Changing emotions are part of the process of normal living. And changing emotions reflect an involvement with the moment. Situations do touch us, as they should. They do invite responses, as they should. And our responses will reveal our emotional involvement, as they should. We can cherish the variety of our emotions. They enrich us. But they may also create problems, if they go unchecked.
We need to maintain a balance. Confidence, certainly desirable, can become overconfidence and thus complacency. Confidence needs humility to temper it. Fear makes us cautious, and that's good; but too much can immobilize us. Being in charge of our emotions makes them work for us.
Emotions can energize me and keep me involved with the moment. They can also control me. It's my decision to be in charge.

You are reading from the book The Language of Letting Go.
Learn to let yourself be guided into truth.
We will know what we need to know, when we need to know that. We don't have to feel badly about taking our own time to reach our insights. We don't have to force insight or awareness before it's time.
Yes! Maybe the whole world saw a particular truth in our life, and we denied it - until we were ready to deal with it. That is our business, and our right! Our process is our own, and we will discover our truths at the right time, when we are ready, when the learning experience is complete.
The most growth-producing concept we can develop for others and ourselves is to allow ourselves to have our own process. We can give and receive support and encouragement while we go through this process. We can listen to others and say what we think. We can set boundaries and take care of ourselves, when needed. But we still give others and ourselves the right to grow at our own pace, without judgment, and with much trust that all is well and is on schedule.
When we are ready, when the time is right, and when our Higher Power is ready - we will know what we need to know.
Today, I will let myself and others have our own pace and time schedule for growth and change. I will trust that I will be empowered with insights and the tools for dealing with these insights, at the right time.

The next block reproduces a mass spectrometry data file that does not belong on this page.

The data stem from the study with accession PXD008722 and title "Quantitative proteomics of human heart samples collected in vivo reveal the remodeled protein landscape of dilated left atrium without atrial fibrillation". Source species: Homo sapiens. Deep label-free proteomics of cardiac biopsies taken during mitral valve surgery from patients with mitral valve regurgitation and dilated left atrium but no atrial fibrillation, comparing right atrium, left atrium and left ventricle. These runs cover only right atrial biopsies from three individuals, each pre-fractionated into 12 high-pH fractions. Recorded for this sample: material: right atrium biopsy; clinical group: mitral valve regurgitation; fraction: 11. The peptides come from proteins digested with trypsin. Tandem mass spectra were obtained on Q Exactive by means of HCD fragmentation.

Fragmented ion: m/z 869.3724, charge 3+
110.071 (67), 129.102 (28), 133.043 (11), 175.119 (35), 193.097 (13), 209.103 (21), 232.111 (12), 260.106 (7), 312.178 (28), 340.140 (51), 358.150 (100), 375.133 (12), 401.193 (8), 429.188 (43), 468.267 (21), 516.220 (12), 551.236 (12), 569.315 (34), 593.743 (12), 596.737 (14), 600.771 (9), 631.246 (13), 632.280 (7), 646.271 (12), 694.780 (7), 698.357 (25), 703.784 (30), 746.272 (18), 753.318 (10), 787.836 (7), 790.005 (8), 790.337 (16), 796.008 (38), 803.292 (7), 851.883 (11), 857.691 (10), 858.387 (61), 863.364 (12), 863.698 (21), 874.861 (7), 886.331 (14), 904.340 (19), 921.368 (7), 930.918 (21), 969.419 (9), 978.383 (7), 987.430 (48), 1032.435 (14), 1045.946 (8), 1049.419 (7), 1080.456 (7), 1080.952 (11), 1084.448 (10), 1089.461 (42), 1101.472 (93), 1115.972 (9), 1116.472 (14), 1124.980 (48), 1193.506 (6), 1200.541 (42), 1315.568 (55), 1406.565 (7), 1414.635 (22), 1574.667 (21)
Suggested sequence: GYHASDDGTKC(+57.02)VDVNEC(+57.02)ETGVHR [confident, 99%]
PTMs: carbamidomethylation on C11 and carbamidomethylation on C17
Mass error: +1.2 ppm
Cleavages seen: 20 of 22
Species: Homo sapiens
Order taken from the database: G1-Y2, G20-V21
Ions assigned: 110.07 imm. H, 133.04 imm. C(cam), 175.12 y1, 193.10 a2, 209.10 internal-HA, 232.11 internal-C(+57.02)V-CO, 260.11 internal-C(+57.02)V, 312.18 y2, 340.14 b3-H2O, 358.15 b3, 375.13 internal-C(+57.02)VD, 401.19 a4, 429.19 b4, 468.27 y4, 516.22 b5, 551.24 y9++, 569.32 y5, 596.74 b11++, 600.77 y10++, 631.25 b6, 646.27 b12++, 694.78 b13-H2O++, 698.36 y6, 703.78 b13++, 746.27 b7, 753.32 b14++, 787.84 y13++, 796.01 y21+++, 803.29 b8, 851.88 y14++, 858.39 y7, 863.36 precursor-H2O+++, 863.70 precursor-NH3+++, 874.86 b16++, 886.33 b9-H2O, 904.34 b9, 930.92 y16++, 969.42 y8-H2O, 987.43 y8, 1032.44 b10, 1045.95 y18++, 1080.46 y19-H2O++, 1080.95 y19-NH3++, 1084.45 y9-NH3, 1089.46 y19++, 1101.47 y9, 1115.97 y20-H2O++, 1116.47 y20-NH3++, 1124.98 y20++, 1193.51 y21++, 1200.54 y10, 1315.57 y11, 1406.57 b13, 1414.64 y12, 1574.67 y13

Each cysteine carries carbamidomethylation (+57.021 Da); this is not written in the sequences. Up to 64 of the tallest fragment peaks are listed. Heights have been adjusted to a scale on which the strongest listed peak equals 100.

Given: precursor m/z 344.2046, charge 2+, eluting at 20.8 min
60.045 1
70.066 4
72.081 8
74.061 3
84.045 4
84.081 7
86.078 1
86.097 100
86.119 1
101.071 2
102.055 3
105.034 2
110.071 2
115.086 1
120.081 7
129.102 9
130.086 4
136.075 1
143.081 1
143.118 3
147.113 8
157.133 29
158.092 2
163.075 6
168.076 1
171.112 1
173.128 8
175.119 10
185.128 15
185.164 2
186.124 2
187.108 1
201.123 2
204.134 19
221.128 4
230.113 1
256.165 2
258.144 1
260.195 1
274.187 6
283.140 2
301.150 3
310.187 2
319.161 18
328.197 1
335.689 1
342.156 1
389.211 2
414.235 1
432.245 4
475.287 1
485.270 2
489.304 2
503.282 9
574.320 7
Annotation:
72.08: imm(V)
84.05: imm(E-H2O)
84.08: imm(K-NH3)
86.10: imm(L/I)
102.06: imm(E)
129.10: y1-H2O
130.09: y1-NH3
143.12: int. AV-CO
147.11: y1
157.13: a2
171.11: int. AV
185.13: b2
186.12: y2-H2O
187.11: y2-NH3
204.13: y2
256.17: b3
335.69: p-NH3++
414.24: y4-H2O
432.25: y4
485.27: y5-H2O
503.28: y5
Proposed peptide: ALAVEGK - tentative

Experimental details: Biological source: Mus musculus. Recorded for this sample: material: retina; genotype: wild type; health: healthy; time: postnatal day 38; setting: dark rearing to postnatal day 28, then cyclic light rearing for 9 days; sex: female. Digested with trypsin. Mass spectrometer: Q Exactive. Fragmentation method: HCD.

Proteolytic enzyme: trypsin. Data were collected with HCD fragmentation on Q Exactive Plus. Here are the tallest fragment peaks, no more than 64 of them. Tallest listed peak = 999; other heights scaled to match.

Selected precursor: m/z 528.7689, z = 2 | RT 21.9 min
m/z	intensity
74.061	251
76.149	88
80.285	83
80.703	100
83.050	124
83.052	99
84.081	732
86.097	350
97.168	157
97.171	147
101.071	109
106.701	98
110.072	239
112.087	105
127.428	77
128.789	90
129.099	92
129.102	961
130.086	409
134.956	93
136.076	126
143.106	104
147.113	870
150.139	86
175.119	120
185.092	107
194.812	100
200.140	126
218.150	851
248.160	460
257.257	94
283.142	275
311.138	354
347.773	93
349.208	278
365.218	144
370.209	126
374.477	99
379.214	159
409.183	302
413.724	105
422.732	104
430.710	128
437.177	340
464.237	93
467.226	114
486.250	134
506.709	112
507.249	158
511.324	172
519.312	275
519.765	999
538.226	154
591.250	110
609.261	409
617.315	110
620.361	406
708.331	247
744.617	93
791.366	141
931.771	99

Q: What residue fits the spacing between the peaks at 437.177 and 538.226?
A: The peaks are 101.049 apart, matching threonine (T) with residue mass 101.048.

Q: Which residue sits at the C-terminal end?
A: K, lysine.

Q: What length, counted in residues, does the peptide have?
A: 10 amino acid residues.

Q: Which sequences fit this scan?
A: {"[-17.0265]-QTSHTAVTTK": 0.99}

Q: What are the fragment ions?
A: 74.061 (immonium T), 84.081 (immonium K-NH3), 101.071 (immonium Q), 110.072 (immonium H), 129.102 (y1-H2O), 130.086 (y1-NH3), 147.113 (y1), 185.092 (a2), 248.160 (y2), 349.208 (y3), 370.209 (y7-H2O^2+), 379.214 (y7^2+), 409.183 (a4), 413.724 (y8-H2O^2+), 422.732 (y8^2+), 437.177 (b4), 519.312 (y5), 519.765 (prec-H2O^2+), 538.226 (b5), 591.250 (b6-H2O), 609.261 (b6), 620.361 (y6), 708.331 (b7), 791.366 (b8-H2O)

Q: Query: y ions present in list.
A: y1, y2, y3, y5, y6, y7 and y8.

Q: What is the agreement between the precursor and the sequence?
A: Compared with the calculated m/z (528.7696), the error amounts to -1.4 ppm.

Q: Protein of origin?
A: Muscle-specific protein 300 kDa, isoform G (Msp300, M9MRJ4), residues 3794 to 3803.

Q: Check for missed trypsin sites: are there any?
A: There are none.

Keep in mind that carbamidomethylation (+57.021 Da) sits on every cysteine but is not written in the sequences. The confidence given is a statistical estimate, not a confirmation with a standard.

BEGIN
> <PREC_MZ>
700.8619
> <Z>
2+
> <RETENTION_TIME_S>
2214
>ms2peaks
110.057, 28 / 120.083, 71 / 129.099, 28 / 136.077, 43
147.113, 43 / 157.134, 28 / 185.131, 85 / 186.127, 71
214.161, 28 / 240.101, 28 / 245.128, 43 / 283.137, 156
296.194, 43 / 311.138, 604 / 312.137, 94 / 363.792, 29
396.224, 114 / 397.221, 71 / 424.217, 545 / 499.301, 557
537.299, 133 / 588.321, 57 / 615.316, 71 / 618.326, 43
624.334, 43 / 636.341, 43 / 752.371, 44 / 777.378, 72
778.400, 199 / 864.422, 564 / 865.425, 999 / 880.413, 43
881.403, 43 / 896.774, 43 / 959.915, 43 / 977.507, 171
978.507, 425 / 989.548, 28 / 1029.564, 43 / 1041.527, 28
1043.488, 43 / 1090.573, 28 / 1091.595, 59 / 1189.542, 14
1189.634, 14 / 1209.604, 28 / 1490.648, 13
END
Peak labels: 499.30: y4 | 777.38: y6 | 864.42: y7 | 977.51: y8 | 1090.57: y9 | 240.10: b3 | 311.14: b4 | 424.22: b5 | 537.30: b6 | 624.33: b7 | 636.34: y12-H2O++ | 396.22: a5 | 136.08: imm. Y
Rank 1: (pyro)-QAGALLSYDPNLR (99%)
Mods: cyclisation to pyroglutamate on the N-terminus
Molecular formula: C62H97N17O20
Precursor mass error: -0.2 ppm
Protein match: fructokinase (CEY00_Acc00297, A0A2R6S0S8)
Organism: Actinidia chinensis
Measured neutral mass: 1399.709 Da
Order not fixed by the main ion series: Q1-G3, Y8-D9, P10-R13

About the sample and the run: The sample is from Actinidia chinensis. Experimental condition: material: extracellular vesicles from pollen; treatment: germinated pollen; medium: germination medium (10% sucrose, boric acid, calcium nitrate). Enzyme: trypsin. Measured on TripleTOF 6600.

Today I will be aware not to judge myself when I feel less than perfect. I am beginning to love myself just as I am and that feels so nice. --Ruth Fishel


Journey To The Heart
October 5
Spiritual Growth Can Be Easier Now

For so long, you thought that spiritual growth, healing, life had to be hard. And it was– for many reasons.

That’s no longer the case. Do you see the rose struggling and straining to grow? Do you see a tree pushing and forcing its growth? Your growth can unfold as naturally, as inevitably, as beautifully as the tender shoots of a rose break through first with green, then a bud, then a fully opened flower. You have committed to life, you have committed to growth, you have committed to opening your heart and taking the journey. That is enough.

The rest will be revealed to you in time. The answers will become clear. The visions, the guidance, the leadings you are seeking will come. All you need to guide you through life will come– quiet spiritual awakenings, quiet revelations that profoundly change your life. Each awakening will take you to the next place. Each will lead you home.

Don’t worry about what you have to do to achieve spiritual growth. Let yourself be. The growth will happen, and it will happen naturally and easily.


more language of letting go
Take time to see it first

"Go over your skydive in your mind," my jump master taught me, when I first began learning to jump out of the plane. "Sit down by yourself and see yourself going through every movement from the time you get into the plane until you come back to earth."

Visualization has been a helpful tool to me in skydiving and in most areas of my life.